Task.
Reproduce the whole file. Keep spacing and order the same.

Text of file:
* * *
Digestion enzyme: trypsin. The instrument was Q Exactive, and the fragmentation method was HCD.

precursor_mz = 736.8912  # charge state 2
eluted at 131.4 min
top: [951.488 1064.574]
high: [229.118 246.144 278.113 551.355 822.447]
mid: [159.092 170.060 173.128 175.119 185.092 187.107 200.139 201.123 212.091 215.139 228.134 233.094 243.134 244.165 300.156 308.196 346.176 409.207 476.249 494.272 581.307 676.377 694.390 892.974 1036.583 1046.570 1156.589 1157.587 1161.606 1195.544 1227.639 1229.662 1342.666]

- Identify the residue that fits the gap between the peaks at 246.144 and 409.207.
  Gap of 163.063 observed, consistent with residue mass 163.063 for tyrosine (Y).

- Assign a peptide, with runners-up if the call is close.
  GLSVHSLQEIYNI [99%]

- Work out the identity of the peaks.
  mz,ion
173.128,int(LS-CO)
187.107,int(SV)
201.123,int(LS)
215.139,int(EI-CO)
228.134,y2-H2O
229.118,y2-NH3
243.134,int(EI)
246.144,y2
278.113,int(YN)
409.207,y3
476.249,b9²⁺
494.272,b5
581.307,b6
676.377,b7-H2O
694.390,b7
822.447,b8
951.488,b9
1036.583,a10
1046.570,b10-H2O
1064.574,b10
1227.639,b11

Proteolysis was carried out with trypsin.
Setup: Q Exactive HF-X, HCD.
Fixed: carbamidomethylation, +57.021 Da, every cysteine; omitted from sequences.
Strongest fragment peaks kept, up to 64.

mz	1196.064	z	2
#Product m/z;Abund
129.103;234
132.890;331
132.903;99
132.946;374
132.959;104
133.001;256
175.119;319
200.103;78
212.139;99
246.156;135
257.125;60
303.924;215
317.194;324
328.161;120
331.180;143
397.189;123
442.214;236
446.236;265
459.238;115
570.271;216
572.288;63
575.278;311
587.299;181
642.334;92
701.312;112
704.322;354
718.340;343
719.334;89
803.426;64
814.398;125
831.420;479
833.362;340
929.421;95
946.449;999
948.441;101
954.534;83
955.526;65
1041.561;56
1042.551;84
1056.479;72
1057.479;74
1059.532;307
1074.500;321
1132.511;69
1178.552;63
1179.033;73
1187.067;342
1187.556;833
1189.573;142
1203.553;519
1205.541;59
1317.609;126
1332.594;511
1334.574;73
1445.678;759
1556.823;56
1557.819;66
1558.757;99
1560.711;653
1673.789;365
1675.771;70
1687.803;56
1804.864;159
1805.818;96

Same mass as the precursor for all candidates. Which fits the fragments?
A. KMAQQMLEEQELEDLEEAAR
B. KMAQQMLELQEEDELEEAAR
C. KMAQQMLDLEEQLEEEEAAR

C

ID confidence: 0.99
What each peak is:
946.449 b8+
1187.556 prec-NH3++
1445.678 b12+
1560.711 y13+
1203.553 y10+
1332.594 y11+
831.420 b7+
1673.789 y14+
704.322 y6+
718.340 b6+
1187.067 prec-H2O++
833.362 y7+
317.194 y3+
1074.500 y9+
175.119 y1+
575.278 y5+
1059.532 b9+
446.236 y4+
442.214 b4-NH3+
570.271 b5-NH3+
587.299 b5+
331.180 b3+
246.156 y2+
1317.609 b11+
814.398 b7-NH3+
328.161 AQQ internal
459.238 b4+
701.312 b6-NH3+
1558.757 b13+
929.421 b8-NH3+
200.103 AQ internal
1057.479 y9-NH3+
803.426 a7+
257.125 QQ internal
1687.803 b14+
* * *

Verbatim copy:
Digestion enzyme: trypsin. The instrument was Q Exactive, and the fragmentation method was HCD.

precursor_mz = 736.8912  # charge state 2
eluted at 131.4 min
top: [951.488 1064.574]
high: [229.118 246.144 278.113 551.355 822.447]
mid: [159.092 170.060 173.128 175.119 185.092 187.107 200.139 201.123 212.091 215.139 228.134 233.094 243.134 244.165 300.156 308.196 346.176 409.207 476.249 494.272 581.307 676.377 694.390 892.974 1036.583 1046.570 1156.589 1157.587 1161.606 1195.544 1227.639 1229.662 1342.666]

- Identify the residue that fits the gap between the peaks at 246.144 and 409.207.
  Gap of 163.063 observed, consistent with residue mass 163.063 for tyrosine (Y).

- Assign a peptide, with runners-up if the call is close.
  GLSVHSLQEIYNI [99%]

- Work out the identity of the peaks.
  mz,ion
173.128,int(LS-CO)
187.107,int(SV)
201.123,int(LS)
215.139,int(EI-CO)
228.134,y2-H2O
229.118,y2-NH3
243.134,int(EI)
246.144,y2
278.113,int(YN)
409.207,y3
476.249,b9²⁺
494.272,b5
581.307,b6
676.377,b7-H2O
694.390,b7
822.447,b8
951.488,b9
1036.583,a10
1046.570,b10-H2O
1064.574,b10
1227.639,b11

Proteolysis was carried out with trypsin.
Setup: Q Exactive HF-X, HCD.
Fixed: carbamidomethylation, +57.021 Da, every cysteine; omitted from sequences.
Strongest fragment peaks kept, up to 64.

mz	1196.064	z	2
#Product m/z;Abund
129.103;234
132.890;331
132.903;99
132.946;374
132.959;104
133.001;256
175.119;319
200.103;78
212.139;99
246.156;135
257.125;60
303.924;215
317.194;324
328.161;120
331.180;143
397.189;123
442.214;236
446.236;265
459.238;115
570.271;216
572.288;63
575.278;311
587.299;181
642.334;92
701.312;112
704.322;354
718.340;343
719.334;89
803.426;64
814.398;125
831.420;479
833.362;340
929.421;95
946.449;999
948.441;101
954.534;83
955.526;65
1041.561;56
1042.551;84
1056.479;72
1057.479;74
1059.532;307
1074.500;321
1132.511;69
1178.552;63
1179.033;73
1187.067;342
1187.556;833
1189.573;142
1203.553;519
1205.541;59
1317.609;126
1332.594;511
1334.574;73
1445.678;759
1556.823;56
1557.819;66
1558.757;99
1560.711;653
1673.789;365
1675.771;70
1687.803;56
1804.864;159
1805.818;96

Same mass as the precursor for all candidates. Which fits the fragments?
A. KMAQQMLEEQELEDLEEAAR
B. KMAQQMLELQEEDELEEAAR
C. KMAQQMLDLEEQLEEEEAAR

C

ID confidence: 0.99
What each peak is:
946.449 b8+
1187.556 prec-NH3++
1445.678 b12+
1560.711 y13+
1203.553 y10+
1332.594 y11+
831.420 b7+
1673.789 y14+
704.322 y6+
718.340 b6+
1187.067 prec-H2O++
833.362 y7+
317.194 y3+
1074.500 y9+
175.119 y1+
575.278 y5+
1059.532 b9+
446.236 y4+
442.214 b4-NH3+
570.271 b5-NH3+
587.299 b5+
331.180 b3+
246.156 y2+
1317.609 b11+
814.398 b7-NH3+
328.161 AQQ internal
459.238 b4+
701.312 b6-NH3+
1558.757 b13+
929.421 b8-NH3+
200.103 AQ internal
1057.479 y9-NH3+
803.426 a7+
257.125 QQ internal
1687.803 b14+